What screening to protect mic from cellphone interference?

What screening is necessary if I want to protect a domestic-grade electret microphone from the RF coming from a cellphone which is in use?
I sometimes hear radio or TV news broadcasts which still get cellphone interference so I would guess it is not all that easy to provide a reasonale level of screening.
On the other hand, you can get a cheap electret microphone designed to be worn in the ear (as a phone-recording microphone) which is remarkably resistent to cellphone RF.
http://www.teknikmagasinet.se/prod/stor_bild_png/290080.png
How do I make a domestic electret microphone capsule with its co-ax microphone cable (cdonsisting of shield and one core) resistent to cellphone RF?
Moz
--



Note: xposted to 4 relevant groups (GKSA limit) = alt.cellular
alt.engineering.electrical sci.electronics.design uk.telecom.mobile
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Generally the way intereference gets in is by speaker or power or signal wires acting as antennas. If a wire doesn't need to carry a high speed signal, you can bypass it with an RF choke in series and/or capacitors to ground. And put the circuit in a shielded enclosure. Chokes, and perhaps coaxial microphone cable, should help quite a bit.
With GSM phones, the worst interference seems to be when the network is getting ready to ring them. In fact, I can often tell when my phone is about to ring because of what happens to my computer speakers, or car radio. Chances are the phone won't be heard in its own headphone because it probably has it's audio jack bypassed with chokes and its amplifier not only well shielded, but also muted at this point. And nobody is yet on the other end to hear if the microphone is being interfered with. Presumably a phone that does voice recognition could even know exactly when it is transmitting its stronger pulsed signals, and thus if necesssary not listen right then, to avoid confusing itself.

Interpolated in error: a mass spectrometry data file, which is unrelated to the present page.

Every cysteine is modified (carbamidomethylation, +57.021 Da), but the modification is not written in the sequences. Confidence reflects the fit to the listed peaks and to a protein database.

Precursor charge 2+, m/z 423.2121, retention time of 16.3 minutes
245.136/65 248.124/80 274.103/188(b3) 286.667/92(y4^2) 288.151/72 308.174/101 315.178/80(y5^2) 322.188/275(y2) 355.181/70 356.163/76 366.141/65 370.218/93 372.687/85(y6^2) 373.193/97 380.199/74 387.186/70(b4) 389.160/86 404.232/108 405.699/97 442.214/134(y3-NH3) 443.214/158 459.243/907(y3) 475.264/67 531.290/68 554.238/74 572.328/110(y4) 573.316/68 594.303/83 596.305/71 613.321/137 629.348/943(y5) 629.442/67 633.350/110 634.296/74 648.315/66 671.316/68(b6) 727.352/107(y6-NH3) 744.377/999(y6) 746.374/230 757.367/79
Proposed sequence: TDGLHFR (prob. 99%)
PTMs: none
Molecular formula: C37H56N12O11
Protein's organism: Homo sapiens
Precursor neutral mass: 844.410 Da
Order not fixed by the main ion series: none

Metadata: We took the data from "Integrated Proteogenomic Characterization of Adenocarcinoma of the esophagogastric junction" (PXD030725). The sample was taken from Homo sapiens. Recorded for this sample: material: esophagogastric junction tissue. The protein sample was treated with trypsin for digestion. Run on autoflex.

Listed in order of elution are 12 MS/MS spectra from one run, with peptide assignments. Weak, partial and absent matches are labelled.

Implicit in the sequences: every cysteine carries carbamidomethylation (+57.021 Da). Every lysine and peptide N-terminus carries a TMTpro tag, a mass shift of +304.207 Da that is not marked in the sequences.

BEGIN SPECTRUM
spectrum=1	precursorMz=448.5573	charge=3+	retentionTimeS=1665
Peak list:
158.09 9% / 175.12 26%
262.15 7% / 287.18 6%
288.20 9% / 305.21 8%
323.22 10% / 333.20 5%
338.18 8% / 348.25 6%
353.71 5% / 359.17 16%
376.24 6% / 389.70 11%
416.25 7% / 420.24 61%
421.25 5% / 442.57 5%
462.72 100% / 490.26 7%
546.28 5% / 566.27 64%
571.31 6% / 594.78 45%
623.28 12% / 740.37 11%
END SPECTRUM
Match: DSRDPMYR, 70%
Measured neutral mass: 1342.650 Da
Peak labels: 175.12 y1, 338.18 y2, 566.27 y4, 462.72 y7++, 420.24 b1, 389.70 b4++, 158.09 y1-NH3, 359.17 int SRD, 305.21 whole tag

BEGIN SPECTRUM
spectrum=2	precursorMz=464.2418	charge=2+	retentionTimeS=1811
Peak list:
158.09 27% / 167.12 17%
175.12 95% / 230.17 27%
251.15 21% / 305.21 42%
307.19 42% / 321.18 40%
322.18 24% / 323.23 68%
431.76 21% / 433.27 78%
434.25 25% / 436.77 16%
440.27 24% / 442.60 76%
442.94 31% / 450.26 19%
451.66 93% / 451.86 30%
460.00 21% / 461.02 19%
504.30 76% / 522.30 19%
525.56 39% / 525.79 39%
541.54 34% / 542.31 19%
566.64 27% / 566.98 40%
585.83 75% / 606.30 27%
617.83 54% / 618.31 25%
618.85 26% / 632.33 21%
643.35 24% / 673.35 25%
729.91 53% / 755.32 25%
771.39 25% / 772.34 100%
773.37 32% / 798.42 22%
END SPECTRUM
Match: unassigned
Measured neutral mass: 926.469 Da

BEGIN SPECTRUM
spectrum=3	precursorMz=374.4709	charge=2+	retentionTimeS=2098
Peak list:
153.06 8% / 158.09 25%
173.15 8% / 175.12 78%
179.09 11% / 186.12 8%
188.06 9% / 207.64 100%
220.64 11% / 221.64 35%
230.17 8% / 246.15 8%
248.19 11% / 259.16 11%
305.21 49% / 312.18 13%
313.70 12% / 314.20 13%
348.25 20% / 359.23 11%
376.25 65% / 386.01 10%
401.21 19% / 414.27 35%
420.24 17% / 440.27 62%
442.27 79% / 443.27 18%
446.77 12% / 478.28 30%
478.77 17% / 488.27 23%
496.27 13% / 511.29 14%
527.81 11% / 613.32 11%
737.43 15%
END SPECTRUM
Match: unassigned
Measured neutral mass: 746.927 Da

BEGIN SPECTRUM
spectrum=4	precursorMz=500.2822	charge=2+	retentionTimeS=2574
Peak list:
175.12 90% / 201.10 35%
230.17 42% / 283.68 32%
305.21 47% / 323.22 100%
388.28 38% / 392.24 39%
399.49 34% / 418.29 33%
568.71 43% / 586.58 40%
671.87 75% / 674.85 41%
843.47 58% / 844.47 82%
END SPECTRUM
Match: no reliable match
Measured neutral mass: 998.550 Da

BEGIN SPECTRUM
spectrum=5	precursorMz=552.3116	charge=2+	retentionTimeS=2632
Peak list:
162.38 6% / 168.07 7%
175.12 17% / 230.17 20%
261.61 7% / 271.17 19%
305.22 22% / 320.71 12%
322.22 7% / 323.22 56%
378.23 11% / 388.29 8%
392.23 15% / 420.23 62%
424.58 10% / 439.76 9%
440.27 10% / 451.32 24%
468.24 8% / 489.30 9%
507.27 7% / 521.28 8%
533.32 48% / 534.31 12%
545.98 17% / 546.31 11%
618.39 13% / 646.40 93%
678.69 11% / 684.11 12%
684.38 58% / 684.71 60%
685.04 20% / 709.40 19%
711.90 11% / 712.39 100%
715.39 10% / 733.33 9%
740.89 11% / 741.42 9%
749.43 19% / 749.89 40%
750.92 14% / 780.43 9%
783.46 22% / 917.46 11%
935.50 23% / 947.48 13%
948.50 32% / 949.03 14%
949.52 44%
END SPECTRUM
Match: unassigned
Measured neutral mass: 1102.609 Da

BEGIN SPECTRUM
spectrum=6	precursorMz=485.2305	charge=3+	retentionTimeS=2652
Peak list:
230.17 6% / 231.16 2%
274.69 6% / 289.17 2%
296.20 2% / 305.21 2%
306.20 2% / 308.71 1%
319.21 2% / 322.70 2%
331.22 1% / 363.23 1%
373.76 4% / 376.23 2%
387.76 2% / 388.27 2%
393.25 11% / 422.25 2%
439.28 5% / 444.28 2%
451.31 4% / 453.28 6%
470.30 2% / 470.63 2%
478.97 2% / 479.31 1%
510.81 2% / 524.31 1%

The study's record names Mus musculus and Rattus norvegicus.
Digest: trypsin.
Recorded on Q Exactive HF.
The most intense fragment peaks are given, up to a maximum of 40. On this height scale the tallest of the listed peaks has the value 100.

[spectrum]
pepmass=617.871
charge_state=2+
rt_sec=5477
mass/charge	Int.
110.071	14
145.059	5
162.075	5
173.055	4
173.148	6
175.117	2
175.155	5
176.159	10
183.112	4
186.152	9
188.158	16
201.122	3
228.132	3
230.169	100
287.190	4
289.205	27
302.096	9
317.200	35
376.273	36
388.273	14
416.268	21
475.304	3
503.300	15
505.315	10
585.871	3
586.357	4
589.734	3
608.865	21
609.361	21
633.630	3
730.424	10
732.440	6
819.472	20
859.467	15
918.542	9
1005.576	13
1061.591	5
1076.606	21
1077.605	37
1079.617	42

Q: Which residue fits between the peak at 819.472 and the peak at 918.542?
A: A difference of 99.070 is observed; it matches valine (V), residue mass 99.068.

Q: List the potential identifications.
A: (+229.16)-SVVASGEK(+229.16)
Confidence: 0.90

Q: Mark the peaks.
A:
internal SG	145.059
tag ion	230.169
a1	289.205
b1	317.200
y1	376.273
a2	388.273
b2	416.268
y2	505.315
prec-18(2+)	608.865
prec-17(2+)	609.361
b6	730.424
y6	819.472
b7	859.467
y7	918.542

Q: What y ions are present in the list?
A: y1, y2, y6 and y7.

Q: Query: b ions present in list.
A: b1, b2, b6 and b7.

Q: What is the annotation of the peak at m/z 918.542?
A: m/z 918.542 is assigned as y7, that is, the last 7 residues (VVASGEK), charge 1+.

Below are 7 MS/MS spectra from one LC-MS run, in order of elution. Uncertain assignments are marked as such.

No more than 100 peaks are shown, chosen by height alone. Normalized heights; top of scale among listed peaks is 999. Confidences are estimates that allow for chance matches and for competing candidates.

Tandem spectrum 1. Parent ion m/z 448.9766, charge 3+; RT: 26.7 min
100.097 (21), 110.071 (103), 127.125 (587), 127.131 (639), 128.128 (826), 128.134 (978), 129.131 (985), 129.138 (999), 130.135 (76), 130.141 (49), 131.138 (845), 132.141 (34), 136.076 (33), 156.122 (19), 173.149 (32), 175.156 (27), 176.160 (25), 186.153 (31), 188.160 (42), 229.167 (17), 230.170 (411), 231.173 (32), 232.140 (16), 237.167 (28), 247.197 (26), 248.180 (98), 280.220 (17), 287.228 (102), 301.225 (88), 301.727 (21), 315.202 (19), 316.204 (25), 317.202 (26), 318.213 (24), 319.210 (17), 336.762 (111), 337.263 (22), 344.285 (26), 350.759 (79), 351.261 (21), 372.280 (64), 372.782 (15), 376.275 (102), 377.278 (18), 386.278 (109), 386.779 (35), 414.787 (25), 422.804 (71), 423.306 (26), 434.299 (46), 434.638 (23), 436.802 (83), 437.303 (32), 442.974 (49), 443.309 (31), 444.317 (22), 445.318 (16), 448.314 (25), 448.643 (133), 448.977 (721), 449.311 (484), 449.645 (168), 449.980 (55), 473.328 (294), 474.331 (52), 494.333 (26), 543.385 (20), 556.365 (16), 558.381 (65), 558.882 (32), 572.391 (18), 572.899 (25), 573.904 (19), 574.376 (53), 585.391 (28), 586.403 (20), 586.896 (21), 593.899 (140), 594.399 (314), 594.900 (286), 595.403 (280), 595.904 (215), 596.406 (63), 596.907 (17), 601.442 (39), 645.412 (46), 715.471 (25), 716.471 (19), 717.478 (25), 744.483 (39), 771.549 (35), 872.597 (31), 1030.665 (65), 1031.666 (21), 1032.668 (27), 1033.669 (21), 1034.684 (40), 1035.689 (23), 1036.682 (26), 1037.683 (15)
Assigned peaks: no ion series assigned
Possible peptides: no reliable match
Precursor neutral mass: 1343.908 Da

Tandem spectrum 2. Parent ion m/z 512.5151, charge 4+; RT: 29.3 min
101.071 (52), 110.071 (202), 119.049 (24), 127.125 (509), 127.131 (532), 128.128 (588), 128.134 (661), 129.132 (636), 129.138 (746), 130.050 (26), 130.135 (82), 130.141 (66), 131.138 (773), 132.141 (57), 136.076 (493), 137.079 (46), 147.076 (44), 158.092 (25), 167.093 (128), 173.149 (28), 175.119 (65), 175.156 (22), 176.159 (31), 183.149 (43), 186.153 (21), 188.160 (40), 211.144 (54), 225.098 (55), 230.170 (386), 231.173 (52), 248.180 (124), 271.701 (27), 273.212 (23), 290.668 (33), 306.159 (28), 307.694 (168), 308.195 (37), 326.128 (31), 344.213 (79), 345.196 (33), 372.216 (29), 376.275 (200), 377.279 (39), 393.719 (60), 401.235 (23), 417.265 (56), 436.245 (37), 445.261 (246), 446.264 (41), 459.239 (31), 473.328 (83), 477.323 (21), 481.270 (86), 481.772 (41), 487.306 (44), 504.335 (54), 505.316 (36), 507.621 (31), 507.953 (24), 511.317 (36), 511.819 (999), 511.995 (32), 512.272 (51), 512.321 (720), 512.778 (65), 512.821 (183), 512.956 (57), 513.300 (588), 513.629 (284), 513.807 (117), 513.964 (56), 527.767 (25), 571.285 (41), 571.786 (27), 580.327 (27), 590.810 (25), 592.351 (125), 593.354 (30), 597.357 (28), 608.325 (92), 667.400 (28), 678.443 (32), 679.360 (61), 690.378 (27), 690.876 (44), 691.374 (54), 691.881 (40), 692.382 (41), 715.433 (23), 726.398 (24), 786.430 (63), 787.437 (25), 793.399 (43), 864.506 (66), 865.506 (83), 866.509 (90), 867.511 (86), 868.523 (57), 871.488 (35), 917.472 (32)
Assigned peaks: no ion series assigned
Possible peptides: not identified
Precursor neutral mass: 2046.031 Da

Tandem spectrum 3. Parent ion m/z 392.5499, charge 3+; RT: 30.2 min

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wrote:

Err...I hope that it doesn't do something similar to our brains?(Just now reading Stephen King's cell).I have measured the electrostatic field of my Nokia 1100, and is 11 V/m at, maybe, 1/2", when calling (when idle, something like 0.44 V/m)

-- Tzortzakakis Dimitrios major in electrical engineering mechanized infantry reservist dimtzort AT otenet DOT gr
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It is exceptionally unlikely to be the microphone that's causing the problem; it will be the electronics that it's connected to that is demodulating the signal, and therefore that needs to be filtered and/or screened.
Unless you understand electronics fairly well, it's difficult or impossible to explain how to do this. If you /do/ understand electronics, then the best hint is to beware of the inductances of even short lengths of wire. Surface mounted components and tiny track lengths are your friends.
Dave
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